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Department for Work and Pensions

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Employment and Support Allowance (ESA)

Employment and Support Allowance (ESA) is a benefit for people who have a limited capability for work because of a health condition or disability. ESA was introduced in October 2008 and replaces Incapacity Benefit and Income Support paid on incapacity grounds for new customers.

ESA has both a contribution-based and an income-based element. If you have paid enough National Insurance contributions, you can receive contribution-based ESA. Contribution-based ESA can be paid if you are in an EEA country. See the rules in this section.

If you do not qualify for contribution-based ESA, or it does not fully meet your needs, you may qualify for income-based ESA, depending on your income and capital. You must be in Great Britain to be eligible for income-related ESA. For temporary absences, see the rules in this section.

Employment and Support Allowance in another EEA country

If you live in another EEA country, you can continue to receive contribution-based ESA as long as you satisfy the National Insurance requirements in Great Britain and other conditions for claiming ESA.

You can only claim income-related ESA if you are in Great Britain (this includes England, Scotland and Wales but not the Channel Islands, Northern Ireland, or the Isle of Man). If you are in Northern Ireland, you can claim ESA through the Northern Ireland Social Security Agency.

Temporary absences

If you are temporarily in another country, you can continue to receive either contribution-based or income-related ESA for the first four weeks of your absence, as long as you are unlikely to be away for more than 52 weeks.

If you are going abroad temporarily for medical treatment or to accompany a dependent child for their treatment, you may be able to continue receiving ESA for up to 26 weeks while you are away, as long as you are unlikely to be away for more than 52 weeks. The treatment must be directly related to a health condition which began before leaving Great Britain and you must seek permission before you go. If the treatment is for you, it must be for a condition directly related to your limited capability for work.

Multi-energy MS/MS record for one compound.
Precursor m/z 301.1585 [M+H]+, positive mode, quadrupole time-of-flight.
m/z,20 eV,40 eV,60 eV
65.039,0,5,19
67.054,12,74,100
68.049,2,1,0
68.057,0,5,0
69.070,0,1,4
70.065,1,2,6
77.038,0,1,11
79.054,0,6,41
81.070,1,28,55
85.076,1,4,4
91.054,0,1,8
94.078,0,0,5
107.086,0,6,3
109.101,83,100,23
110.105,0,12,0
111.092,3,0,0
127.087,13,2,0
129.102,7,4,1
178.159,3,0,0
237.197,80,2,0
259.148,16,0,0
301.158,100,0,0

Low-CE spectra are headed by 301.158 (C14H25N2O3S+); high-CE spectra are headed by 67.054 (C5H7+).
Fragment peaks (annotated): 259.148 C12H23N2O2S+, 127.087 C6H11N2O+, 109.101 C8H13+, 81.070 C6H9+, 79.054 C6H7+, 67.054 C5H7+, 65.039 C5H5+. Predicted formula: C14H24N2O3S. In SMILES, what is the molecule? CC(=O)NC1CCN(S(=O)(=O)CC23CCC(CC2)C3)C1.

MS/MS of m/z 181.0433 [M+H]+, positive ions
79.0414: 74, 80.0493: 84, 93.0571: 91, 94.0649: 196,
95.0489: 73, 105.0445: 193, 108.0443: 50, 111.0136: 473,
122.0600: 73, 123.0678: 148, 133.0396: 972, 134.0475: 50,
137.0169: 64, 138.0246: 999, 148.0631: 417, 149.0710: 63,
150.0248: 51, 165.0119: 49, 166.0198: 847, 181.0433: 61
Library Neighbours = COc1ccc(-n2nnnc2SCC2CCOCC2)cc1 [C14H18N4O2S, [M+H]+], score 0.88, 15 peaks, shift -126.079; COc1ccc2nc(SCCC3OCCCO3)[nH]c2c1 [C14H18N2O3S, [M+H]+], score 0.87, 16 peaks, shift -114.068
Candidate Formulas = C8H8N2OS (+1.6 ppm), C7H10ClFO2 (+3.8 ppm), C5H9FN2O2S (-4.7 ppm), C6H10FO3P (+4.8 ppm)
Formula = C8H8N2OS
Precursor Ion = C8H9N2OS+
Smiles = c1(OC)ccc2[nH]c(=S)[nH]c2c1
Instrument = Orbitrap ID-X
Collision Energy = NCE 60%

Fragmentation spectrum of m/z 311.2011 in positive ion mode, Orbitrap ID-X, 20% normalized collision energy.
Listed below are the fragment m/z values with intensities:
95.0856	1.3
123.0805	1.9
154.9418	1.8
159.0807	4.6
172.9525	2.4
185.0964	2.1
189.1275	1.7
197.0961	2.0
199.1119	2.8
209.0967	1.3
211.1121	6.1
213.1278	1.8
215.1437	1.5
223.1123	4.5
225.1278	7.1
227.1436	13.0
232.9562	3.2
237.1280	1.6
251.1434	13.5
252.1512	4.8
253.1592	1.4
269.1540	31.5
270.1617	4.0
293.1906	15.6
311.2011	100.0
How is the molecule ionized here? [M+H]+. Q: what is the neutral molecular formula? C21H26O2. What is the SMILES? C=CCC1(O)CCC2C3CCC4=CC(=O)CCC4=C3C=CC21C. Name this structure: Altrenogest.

If you are going abroad temporarily to receive NHS treatment, you can still receive ESA if you continue to meet all the other conditions and you obtain specific permission before you leave.

Claiming ESA for a period of limited capability for work that commenced in another EEA country

You can claim ESA for a period of limited capability for work that commenced in another EEA country. If you are claiming contribution-based ESA, your case must be referred to the International Pension Centre to see whether European Community Regulations apply. For more information and contact details see Directgov.

ESA in social security agreement countries

ESA does not come within any of the social security agreements with other countries

ESA when you come to the UK

Contribution-based

If you have paid enough National Insurance contributions, you may be able to claim contribution-based ESA. For persons from the EEA, if you claim contribution-based ESA in this country, the sickness insurance you paid in another EEA country may be used to help you get UK benefit. But only if you have worked and paid insurance contributions under the UK scheme as an employed or self-employed person since the last time you arrived in the UK.

Income-related ESA

If you have not paid enough National Insurance contributions, you may be able to claim income-related ESA, depending on your income and capital. You must satisfy the habitual residence test by being habitually resident and having a right to reside in the UK, Channel Islands, the Isle of Man or the Republic of Ireland.

EEA nationals who work in the UK and their family members are exempt from the habitual residence test, but their work must be registered with the Home Office Worker Registration Scheme if they are nationals of the Czech Republic, Estonia, Latvia, Lithuania, Hungary, Poland, Slovenia or the Slovak Republic. Nationals of Bulgaria or Romania are either subject to the Worker Authorisation Scheme or must hold a registration certificate.